Monday, September 5, 2011

Monday's Meanderings: Random Acts of Kindness?

Saturday I was driving down the freeway, minding my own business, when up ahead I noticed a car waiting...and the on-ramp. I was in the right lane, no traffic at the moment behind me or in the left lane, but cars ahead of me wouldn't let this car onto the freeway. I never stop on the freeway to let a car come on, and I seldom slow down, either, because there's usually traffic behind me. But this time, something said...slow down and let the car on. I checked cars close behind me... so I slowed down just a bit and motioned for the driver to come ahead.

The driver was a woman, who waved cheerily at me as she came onto the freeway just ahead of my car. As we picked up speed, three kids in the back seat of her car all stuck their heads out of the back window... for a moment looking like those "bobble heads" you see on dashboards... and started blowing kisses to me. What a pleasant surprise! I laughed at them, and blew a kiss back.

Then her car picked up speed, as in about 15 miles above the 65 mph limit, and she abruptly turned into the left lane right in front of a big truck. She almost gave me a heart attack, because it was an 18-wheeler who had to brake for her. He probably sat uncomfortably in his britches for the next few miles!  It was then that I saw all three of those kids bobbing around in the back seat, and realized they did not have their seat belts on.  The mother did, I saw it. Why didn't they?

I could see her car up ahead...a bright yellow Taurus, kinda hard to miss... and could see her reeling in and out of traffic, from one lane to the other, until she finally disappeared from view...still going at about 80 to 85 mph. I couldn't stand it... I didn't want to read the next day about a woman and her three children being injured or dead in a car accident. I pulled over to the shoulder, stopped, and called 911. All I could give the dispatcher was the make, model, and color of her car, but also how fast she was going and that the children didn't have on seat belts. She sent it out to the CHPs.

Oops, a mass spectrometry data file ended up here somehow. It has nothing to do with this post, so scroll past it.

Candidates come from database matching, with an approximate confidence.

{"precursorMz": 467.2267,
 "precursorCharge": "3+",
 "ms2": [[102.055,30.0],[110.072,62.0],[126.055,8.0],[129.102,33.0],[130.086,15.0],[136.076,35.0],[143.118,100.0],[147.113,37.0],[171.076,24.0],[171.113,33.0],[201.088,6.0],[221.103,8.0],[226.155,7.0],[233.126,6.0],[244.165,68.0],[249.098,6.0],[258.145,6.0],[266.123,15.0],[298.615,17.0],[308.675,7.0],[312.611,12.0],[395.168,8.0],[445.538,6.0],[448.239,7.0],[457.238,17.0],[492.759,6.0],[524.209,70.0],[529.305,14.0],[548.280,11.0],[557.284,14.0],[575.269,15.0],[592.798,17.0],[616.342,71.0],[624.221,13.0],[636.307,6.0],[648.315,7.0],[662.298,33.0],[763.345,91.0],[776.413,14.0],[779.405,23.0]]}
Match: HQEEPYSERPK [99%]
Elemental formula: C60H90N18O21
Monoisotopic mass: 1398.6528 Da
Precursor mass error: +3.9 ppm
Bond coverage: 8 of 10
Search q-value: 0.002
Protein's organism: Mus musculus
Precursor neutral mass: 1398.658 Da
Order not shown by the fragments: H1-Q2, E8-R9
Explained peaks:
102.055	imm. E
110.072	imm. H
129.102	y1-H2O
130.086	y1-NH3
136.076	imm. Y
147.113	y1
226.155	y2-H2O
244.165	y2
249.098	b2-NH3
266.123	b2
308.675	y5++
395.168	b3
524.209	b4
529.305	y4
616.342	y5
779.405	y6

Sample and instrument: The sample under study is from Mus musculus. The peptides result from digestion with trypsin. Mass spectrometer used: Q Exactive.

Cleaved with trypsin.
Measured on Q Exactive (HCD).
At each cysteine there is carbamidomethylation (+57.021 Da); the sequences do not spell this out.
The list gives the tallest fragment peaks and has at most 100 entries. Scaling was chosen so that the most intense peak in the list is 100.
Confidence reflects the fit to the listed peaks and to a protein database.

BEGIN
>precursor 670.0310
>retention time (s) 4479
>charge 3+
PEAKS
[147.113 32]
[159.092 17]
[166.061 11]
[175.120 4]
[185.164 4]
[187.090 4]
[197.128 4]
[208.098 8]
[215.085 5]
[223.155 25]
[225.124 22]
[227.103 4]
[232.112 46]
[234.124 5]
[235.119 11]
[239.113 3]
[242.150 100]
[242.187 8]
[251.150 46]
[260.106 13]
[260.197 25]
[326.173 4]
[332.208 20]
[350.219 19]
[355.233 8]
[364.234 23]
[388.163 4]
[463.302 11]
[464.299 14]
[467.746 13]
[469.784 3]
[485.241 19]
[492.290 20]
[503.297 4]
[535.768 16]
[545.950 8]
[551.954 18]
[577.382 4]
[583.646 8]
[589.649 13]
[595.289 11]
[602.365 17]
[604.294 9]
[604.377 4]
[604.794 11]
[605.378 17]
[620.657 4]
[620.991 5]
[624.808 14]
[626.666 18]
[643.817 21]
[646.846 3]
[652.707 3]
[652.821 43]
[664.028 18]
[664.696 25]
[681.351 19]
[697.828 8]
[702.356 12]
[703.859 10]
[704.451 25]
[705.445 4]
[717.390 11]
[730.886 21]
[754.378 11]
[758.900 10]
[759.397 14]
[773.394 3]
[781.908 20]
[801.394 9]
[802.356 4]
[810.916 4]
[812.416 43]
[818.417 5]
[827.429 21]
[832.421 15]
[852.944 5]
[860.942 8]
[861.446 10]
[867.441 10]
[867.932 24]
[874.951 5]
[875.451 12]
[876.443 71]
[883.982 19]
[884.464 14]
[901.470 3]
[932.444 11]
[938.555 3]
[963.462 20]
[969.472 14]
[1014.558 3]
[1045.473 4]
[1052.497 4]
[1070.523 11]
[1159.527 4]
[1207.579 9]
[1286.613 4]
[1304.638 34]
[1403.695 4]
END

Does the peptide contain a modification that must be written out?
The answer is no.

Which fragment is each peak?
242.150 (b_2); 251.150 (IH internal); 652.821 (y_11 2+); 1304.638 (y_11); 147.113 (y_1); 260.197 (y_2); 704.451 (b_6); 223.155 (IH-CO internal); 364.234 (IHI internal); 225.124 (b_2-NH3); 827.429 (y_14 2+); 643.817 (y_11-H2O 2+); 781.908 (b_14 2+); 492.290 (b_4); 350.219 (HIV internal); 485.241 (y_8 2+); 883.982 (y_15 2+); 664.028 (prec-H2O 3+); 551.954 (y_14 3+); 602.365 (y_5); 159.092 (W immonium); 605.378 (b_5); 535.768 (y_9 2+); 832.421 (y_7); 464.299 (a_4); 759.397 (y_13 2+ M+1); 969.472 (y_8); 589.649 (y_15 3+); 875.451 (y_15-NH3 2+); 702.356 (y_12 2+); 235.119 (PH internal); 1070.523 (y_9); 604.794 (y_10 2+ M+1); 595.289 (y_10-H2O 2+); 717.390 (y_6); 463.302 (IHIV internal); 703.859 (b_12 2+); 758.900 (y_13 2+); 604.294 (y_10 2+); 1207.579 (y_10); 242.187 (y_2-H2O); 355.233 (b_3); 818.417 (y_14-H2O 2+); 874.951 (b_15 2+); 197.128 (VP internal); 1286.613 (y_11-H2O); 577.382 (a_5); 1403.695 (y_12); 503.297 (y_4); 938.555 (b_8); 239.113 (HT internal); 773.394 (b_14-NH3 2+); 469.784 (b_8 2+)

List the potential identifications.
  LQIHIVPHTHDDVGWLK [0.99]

The rest of the way home I was thinking about that car. I had slowed down on the freeway to let her get on... something that ordinarily I wouldn't have done, because it's not exactly safe driving. A "random act of kindness." That got me to thinking about "random acts of kindness."  We all do them. Most of the time, we do them without thinking about the act itself, so I guess that's why they are called "random."

I wonder, though, what effect that act, whatever it was, has upon the person who receives that little bit of kindness. Does it affect them in any way? Does it make them want to "pay it forward," or do they forget it as quickly as it was done?

My letting that car on the freeway was of no  importance as to how the woman was driving or why her children didn't have on seatbelts. She would still have eventually gotten on, and she would still have begun driving fast and erratically. But I wonder if she gave any thought at all to having someone actively "allow" her on the freeway? I wonder if she considered it an act of kindness, or... did she simply consider it her "due" because she needed to get on, therefore I "should" have slowed down for her? If I had not slowed down, would sitting there a few moments longer have had any impact on her driving? I seriously doubt it.

Nevertheless, it got me to thinking about the concept of 'random acts of kindness.' How often do you commit this kind of random act? Are you aware at the time that you are doing something for someone else, or is it just a passing thought that doesn't have any real meaning for you, but at the moment you hope it will help someone else? How many times are the acts of kindness you pass along to someone really "random," and how many times are they deliberate? Either way, do you ever think about the effect that act might have upon the person receiving it? Will it always be good... or could that act possibly lead, at times, to something more evil than good?

Think about it. Let me know.

Until next time,
That's a wrap.